The Kaiser’s Army: The Politics of Military Technology in Germany during the Machine Age, 1870-1918 by Eric Dorn Brose

Brose, Eric Dorn. The Kaiser’s Army: The Politics of Military Technology in Germany during
            The Machine Age, 1870-1918. New York, NY: Oxford University Press, 2001.

Eric Dorn Brose focuses all his energy in The Kaiser’s Army on the feuding between cavalry, infantry, and artillery. The fight was over the “tactical and technological lessons.” (p. 4) Real men apparently, did not need technologically advanced weapons to win, according to the traditionalists of Germany. Brose lists the finer points, and not so fine points, of the turmoil during the Machine Age where the ofttimes bizarre leadership of William II shadowed the doomed-to-failure Schlieffen Plan. Brose’s focus is the years between 1870-1914. A barrage of new weapons meant changes, and German, as Brose shows, does not do change well. Brose takes the reader through magazine rifles, the tactic changing smokeless gunpowder, American Hiram Maxim’s machine gun, each upgrade of the cannon, including cannons with rapid fire, and even airships and airplanes.

Dr. Eric Brose is no stranger to technologically inclined arguments. A Professor of History and Politics at Drexal University, Brose has written these books as well, The Politics of Technological Change in Prussia: Out of the Shadows of Antiquity, 1809-1848, and German History, 1789-1871: From the Holy Roman Empire to the Bismarckian Reich. The Kaiser’s Army shows how the German aristocratic state was being pushed slowly, but with ever-increasing pressure from the middle class. The army was no longer an aristocratic playground.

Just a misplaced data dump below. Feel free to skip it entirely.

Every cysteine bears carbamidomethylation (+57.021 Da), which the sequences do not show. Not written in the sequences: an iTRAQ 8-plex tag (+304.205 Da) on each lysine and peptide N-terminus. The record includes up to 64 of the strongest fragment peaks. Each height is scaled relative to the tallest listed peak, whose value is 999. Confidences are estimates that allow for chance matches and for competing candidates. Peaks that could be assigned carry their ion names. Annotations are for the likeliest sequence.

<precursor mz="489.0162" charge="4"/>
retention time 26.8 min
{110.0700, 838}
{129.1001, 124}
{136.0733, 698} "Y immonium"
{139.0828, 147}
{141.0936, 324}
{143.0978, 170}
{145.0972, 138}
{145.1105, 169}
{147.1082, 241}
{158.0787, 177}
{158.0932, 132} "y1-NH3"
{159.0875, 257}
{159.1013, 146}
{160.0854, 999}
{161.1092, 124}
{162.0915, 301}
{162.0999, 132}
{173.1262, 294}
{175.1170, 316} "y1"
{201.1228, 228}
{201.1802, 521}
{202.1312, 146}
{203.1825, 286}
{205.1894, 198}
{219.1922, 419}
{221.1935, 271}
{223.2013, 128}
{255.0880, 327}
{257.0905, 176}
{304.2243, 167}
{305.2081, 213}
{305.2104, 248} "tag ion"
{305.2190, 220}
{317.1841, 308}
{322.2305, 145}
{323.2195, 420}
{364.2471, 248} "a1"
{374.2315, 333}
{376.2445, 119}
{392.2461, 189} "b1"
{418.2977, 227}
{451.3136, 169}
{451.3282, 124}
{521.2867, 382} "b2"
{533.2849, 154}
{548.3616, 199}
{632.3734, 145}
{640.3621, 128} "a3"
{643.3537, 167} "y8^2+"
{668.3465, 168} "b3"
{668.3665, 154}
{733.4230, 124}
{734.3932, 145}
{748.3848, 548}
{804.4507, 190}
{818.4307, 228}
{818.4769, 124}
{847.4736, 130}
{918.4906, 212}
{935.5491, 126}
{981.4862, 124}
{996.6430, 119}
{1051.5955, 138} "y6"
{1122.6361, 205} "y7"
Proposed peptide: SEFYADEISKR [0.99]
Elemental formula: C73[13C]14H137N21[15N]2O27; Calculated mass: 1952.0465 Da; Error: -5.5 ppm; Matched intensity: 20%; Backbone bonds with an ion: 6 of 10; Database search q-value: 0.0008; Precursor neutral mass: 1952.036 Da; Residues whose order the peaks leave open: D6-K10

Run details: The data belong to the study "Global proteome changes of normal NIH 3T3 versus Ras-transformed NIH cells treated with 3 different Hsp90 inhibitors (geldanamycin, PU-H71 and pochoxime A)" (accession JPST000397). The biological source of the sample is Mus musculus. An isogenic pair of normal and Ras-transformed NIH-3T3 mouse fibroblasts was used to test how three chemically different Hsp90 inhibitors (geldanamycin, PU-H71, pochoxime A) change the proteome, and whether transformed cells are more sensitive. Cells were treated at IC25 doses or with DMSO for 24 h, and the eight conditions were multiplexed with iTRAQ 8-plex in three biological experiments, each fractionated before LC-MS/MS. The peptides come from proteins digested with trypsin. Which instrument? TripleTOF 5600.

Readers will be pleased to discover the extensive notes by chapter at the end of the book that the author takes great time explaining why he chose the sources, and a bibliography that teems with all the notables. Primary sources from Kurt von Bülow, Erick von Ludendorff, Hans Ritter, Alfred con Schlieffen, and Alfred von Tirpitz are just a handful listed. The secondary sources outnumber the primaries but do include ones like Holger H. Herwig, and the always controversial Fritz Fischer. Three of Brose’s own works made the cut as well.

The 1870s saw Germany’s army as a powerful unit, routing European forces who dared come against them. United States man, Alfred Mahan, may have wanted their fleet based on that of England’s Royal Navy, but it was Germany’s impressive army that led Emory Upton to write The Armies of Europe & Asia. Upton believed, above all else, that the United States would do well to mirror Germany’s standing professional army.